Content Marketing

How a Search Engine Saved My Daughter’s Life

My 2-year old daughter stands before me covered in hives and a dangerous looking rash. Eyes puffy, screaming and crying. Her brother stands in the background with an "I didn't do it" look on his face. In her tiny hand is a tube of glue. I panic.

Mom's not home. It's Sunday night and the pediatrician's office is closed.

So, like any good digital marketer, I grab my laptop and turn to the search engine.

Here's the question: How do I want the search engine to operate in that instant? The answer is easy:

  • I want information from an authoritative source
  • I want a thorough explanation with action items
  • I want text, video, images or audio that solves my problem
  • I want it now!

Stop thinking like a business person
The truth is that most people don't care how a search engine works. It just does. When they have a problem, they go to the search engine and solve it by finding the right page on the web with the right solution. The only reason you care how it works is because you are a business person. You stand to gain from the search engine. It's natural for you to want to understand its inner workings. You might even want to game those inner workings to your favor.

But there's a problem. Every day, teams of graduates from the best technical schools in the world work to stop you from gaming this system. To understand why the search engine would work so hard (and spend so much money) to stop you from gaming the system, you need to understand the search engine's business model.

How search engines make money
This is going to be a short paragraph. Ready?

Search engines make money by getting traffic to their site and then selling ads around the outside of their pages. They make money the same way ABC, CBS, or the New York Times does. Ads.

But the insight you need is in how they garner enough traffic to make billions of dollars from advertising. The answer tells you everything you need to know to succeed in a search engine. Search engines solve problems. They help you find Chinese food and mortgage rates. They tell you the date the NFL football season starts and the date that Nicolaus Copernicus died. They help you save your daughter's life when she has an allergic reaction to glue.

If they fail to solve problems, they fail to get traffic. If they fail to get traffic, they fail to make money.

What this means for your business
It's a simple concept that can be hard to execute. Creating an SEO process that works for your business is about creating content on your website that solves problems. Let's take a look at what I demanded of the search engine when my daughter was having her allergic reaction and how you could provide those things to your customers and prospects.

Here are the four things I needed:

  • Information from an authoritative source. Some organizations are already authoritative off-line. They just need to get the content on the Internet for the search engine to find. If your organization is not authoritative, you've got work to do.  You need to establish trust and credibility the benefits of which extend well beyond SEO.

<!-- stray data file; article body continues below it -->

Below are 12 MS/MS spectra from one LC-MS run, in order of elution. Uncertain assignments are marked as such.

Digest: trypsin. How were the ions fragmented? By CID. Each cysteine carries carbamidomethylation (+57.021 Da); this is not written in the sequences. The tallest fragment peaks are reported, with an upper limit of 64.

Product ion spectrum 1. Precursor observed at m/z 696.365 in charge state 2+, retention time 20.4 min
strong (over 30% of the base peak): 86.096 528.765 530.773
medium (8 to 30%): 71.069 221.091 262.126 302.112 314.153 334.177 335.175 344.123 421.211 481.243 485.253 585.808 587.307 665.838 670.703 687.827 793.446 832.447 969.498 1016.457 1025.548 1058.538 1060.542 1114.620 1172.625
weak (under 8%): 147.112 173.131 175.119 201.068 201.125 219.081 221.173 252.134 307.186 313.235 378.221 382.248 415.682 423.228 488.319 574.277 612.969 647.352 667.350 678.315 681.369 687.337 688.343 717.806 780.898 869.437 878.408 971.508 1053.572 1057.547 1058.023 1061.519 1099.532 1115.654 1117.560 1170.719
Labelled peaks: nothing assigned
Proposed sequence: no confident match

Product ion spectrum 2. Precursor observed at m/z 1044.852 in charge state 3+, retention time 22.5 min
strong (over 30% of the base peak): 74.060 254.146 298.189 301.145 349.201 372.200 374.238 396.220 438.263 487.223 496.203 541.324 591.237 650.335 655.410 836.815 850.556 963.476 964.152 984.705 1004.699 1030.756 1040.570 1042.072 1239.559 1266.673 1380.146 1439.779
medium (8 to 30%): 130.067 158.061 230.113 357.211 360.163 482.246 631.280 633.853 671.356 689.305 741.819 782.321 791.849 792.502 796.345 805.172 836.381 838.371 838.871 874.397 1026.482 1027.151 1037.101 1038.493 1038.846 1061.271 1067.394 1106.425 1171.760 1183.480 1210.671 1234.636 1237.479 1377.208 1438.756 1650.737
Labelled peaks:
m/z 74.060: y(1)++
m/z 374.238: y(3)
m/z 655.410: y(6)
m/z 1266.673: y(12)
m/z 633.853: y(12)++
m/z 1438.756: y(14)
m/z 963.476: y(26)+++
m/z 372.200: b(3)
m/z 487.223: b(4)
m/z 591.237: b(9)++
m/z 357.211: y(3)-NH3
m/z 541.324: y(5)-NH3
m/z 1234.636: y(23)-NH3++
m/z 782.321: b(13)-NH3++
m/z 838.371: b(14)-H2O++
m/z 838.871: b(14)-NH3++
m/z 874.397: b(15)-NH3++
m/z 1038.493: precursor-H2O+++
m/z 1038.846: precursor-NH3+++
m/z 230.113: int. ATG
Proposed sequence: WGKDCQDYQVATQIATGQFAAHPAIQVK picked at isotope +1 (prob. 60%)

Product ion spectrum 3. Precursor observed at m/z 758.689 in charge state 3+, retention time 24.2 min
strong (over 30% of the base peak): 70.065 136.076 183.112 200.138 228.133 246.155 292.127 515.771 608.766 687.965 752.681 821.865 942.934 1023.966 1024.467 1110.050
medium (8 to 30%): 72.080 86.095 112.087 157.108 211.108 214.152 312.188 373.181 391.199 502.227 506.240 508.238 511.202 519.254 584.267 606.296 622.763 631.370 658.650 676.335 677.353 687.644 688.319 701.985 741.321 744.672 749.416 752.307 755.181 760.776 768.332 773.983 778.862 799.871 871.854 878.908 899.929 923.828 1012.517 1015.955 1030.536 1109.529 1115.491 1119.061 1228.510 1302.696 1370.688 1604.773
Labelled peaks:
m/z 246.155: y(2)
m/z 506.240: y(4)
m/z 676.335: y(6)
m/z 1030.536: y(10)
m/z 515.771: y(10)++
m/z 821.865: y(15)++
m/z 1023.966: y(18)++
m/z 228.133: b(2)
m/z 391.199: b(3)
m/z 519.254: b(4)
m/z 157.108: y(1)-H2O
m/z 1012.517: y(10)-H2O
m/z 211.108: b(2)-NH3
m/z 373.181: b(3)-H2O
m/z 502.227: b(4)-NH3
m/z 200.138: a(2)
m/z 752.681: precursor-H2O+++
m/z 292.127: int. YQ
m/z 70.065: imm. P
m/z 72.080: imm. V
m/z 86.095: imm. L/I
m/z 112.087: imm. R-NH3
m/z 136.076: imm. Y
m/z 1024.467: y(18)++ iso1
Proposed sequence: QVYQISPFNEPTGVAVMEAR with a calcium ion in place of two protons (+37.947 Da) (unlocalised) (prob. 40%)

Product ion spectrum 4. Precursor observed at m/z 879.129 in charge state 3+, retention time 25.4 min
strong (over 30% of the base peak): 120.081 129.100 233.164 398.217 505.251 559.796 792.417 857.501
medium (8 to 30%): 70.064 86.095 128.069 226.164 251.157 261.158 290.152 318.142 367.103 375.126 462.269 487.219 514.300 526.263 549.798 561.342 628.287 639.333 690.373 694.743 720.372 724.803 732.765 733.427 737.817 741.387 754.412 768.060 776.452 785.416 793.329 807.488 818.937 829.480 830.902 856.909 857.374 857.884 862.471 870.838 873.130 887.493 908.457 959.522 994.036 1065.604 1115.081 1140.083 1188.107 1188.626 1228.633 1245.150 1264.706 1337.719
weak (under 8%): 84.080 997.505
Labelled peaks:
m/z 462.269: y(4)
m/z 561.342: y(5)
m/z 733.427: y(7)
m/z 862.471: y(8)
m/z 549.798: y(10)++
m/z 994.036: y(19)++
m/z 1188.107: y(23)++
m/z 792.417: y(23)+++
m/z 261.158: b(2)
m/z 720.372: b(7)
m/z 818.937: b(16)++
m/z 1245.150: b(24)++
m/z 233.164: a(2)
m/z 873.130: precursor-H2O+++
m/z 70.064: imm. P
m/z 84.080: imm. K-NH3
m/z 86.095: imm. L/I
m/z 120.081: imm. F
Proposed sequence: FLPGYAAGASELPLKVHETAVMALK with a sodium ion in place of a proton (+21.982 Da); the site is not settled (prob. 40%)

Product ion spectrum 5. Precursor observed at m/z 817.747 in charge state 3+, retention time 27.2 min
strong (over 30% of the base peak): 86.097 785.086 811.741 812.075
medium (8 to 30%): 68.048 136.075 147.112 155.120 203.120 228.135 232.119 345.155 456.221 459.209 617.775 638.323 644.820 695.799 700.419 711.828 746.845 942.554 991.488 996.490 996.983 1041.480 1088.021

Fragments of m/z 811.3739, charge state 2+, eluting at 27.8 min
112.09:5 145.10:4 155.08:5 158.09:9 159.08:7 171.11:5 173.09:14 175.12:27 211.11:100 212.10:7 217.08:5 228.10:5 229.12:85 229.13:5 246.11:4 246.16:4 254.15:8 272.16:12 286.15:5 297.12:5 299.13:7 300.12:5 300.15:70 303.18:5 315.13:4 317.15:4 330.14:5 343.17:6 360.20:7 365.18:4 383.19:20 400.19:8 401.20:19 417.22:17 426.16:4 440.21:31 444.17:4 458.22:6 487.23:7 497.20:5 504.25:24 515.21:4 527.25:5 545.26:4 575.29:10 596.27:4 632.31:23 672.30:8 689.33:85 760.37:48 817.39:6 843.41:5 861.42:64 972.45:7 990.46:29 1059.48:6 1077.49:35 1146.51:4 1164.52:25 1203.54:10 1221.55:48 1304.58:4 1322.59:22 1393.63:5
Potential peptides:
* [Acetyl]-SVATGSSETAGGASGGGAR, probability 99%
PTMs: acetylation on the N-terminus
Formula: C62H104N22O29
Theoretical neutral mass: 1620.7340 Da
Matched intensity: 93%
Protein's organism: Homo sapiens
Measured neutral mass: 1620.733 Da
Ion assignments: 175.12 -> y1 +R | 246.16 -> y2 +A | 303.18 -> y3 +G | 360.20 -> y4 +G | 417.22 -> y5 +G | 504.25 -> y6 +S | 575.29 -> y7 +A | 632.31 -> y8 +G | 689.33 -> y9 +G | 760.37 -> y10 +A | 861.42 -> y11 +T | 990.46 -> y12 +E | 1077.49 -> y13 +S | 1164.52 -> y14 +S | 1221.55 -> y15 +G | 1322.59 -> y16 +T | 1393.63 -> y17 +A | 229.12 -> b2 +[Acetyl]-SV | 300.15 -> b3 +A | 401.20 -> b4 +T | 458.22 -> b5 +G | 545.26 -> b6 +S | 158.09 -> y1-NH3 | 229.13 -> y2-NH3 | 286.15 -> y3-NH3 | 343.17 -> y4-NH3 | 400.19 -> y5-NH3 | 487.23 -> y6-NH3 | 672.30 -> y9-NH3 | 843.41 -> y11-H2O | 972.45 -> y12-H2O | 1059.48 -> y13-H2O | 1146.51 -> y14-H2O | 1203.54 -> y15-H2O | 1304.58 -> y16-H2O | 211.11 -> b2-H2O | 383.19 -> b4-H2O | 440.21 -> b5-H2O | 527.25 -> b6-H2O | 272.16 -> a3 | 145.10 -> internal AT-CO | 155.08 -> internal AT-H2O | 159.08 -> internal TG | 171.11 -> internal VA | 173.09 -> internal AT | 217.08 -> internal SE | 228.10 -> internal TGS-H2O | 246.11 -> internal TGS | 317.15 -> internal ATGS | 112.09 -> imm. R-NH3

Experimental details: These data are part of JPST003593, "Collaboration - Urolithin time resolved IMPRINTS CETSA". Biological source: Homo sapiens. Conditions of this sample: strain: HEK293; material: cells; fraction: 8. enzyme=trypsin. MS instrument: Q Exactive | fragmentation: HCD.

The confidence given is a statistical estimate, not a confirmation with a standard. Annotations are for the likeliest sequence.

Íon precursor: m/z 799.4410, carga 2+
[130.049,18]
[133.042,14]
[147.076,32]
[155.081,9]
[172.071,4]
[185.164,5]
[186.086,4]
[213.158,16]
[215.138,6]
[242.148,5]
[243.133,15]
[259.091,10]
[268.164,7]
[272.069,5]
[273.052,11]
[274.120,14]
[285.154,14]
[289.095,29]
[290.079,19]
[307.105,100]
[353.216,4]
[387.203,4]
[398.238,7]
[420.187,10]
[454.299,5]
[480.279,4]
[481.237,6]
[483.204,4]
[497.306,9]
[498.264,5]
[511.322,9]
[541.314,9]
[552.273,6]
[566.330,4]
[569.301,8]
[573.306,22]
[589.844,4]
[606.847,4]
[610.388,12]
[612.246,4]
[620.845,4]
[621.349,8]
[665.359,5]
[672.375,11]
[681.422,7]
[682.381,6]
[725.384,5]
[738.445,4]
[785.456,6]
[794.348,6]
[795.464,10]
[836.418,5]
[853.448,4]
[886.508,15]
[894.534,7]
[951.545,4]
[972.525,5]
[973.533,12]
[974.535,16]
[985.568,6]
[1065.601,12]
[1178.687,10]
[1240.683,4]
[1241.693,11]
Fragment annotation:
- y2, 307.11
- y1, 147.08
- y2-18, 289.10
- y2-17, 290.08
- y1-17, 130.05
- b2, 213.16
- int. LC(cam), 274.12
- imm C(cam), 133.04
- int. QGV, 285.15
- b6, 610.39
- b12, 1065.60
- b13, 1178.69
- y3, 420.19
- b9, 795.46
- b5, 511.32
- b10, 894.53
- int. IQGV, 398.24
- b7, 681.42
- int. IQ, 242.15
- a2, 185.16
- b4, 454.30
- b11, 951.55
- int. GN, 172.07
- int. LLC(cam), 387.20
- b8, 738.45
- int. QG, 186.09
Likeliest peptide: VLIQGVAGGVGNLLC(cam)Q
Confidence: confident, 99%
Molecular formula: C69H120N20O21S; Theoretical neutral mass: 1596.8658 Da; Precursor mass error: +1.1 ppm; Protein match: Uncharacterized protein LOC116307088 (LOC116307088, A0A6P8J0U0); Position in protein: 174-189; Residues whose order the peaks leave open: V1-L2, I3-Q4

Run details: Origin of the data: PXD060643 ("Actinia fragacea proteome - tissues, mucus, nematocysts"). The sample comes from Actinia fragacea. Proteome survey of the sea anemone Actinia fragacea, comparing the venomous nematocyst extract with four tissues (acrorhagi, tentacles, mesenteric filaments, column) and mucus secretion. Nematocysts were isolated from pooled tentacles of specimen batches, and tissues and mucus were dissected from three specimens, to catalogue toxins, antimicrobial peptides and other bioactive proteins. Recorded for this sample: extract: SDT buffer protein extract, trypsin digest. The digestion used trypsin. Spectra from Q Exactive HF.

• A thorough explanation. This implies value of the individual piece of content. In my case, I needed a quick explanation and action items. Should I call 911?  Should I give her medication? You will need to decide what value each piece of content provides and ensure that the value proposition is met or exceeded by the content.
  • Text, video, images, or audio.  I needed images to confirm that what my daughter was experiencing was indeed an allergic reaction and text to tell me what to do about it. You will need to consider the best format to deliver value to your site visitors based on the problem you are trying to solve with each individual piece of content. Go the extra mile here and the search engines will reward you.
  • I needed it NOW. The problem I was having demanded the utmost speed. But on the web, speed is a necessity for all queries. We want value now. If you learn the basics of helping a search engine understand the value you're providing, you can teach the search engine that yours is the page that can solve the problem with speed. This includes understanding how search engines index a page (and the rest of the web) to determine the queries for which it is relevant.

This isn't another "SEO is irrelevant" piece
In fact, this author believes SEO is extremely important. The technical side of SEO including optimizing on-page factors and building relevant links and social shares from credible sources is critical. But none of it matters if you aren't solving problems in the way that I've framed it above.

It starts with your content. And it starts with understanding the value you are providing with each page of your website. If your content isn't providing value, the search engines will have an allergic reaction to your website.

This story has a happy ending. Today, my daughter is a healthy, vibrant 4-year old and Daddy stores the glue in a high cabinet. All thanks to good, solid SEO.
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